“Alabama and New York are the two places I consider home, so to see both of my states so affected by these natural disasters is heartbreaking,” David said. “I have been fortunate enough to be given a state as a major league baseball player to help raise awareness for the victims of these disasters. My wife and I created High Socks for Hope to lend support to those suffering in the wake of natural disasters, especially after the immediate attention subsides. We are thankful for the donation from NBTY Helping Hands that is helping to get some of these families back into their homes.”
NBTY Helping Hands is the charitable arm of Nature’s Bounty, a leading global manufacturer and distributor of vitamins, supplements and sports nutrition items, based in Ronkonkoma, N.Y.
“As a Long Island company committed to helping people be healthy and well, it is particularly heartbreaking to see so many people in the area who still have been unable to return to normalcy even now, seven months after the storm hit,” NBTY Helping Hands chairman Mike Oliveri said. “While many of us have been able to move on with our lives, many have not. We hope that this donation will help some of these families get back on their feet.”
Curtis Granderson, who is recuperating from a fractured right forearm sustained in the first game of spring training, will appear at a Jackie Robinson Tribute Program at Abraham Lincoln High School in Brooklyn Monday as part of his Grand Kids Foundation (GKF) series of programs.
Lincoln High sustained significant damage from Hurricane Sandy. GKF has donated a new scoreboard and wind screens for the outdoor athletic fields. Following a ceremony at the school, Granderson will accompany student athletes to a screening of the new movie, 42, about Jackie Robinson’s breaking baseball’s color barrier.
The Yankees in conjunction with the Cloudbreak Group will donate 20 percent of all sales at http://www.nyyankeesfragrance.com during November and December to the American Red Cross for Hurricane Sandy relief efforts. A minimum guarantee of $10,000 will be offered by the Cloudbreak Group, in addition to the dedicated portion made from all sales on the website during the aforementioned months.
“We have had an overwhelming response since the launch of the New York Yankees fragrance collection and are pleased that our loyal fans in the Tri-State area have embraced these products,” Cloudbreak Group chief executive officer Thomas Butkiewicz said. “As a member of the Yankees family, we recognize the needs of these individuals during this difficult time and are proud to help support them.”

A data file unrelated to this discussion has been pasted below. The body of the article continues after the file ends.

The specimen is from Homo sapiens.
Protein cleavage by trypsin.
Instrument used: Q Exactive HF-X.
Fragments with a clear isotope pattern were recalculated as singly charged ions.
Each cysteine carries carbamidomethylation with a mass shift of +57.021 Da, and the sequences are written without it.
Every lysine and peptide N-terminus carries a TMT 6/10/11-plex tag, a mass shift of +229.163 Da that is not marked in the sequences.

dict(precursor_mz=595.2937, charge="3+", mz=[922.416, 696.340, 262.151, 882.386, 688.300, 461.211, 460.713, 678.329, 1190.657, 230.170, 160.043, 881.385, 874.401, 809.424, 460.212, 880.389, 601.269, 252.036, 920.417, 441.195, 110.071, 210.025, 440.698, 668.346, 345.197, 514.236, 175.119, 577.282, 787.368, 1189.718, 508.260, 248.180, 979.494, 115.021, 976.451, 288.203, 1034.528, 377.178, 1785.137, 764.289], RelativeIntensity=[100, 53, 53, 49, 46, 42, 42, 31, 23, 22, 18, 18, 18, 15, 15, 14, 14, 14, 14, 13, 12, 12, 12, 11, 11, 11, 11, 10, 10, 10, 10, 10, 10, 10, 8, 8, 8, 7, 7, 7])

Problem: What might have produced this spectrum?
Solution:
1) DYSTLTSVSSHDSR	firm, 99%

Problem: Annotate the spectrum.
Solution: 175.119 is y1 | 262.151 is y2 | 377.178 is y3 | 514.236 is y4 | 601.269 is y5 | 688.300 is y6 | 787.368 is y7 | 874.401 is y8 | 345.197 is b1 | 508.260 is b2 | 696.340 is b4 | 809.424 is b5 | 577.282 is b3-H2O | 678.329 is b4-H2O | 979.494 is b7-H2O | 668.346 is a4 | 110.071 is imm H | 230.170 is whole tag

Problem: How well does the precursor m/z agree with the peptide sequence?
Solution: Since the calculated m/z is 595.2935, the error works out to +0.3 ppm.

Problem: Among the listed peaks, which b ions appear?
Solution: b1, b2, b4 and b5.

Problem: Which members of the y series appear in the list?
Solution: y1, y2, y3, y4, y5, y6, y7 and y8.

Michael J. Tusiani, Yankees senior vice president of corporate sales and sponsorships, said, “We are very thankful to the Cloudbreak Group and proud of our partner for supporting the Hurricane Sandy relief efforts through its commitment to the American Red Cross.”
The motion is part of an organization-wide commitment in helping to rebuild the lives of those who have suffered great losses in the wake of Hurricane Sandy. The Yankees have donated $500,000 to the American Red Cross in support of relief efforts associated with the storm.
In addition to helping the Red Cross, Yankee Stadium’s Gate 2 entrance was recently converted into a collection hub in which non-perishable food and household items were donated by the public for those affected. The Yankees have continued to deliver and distribute these items to those in need through various other local charities.
“New York Yankees” and “New York Yankees for Her” both helped usher in the 2012 baseball season by officially launching in April. Originally available exclusively at Yankee Stadium and select department stores, the fragrances have expanded to department stores in multiple international markets. Fans can purchase these and other items and help support the Hurricane Sandy relief efforts by visiting http://www.nyyankeesfragrance.com.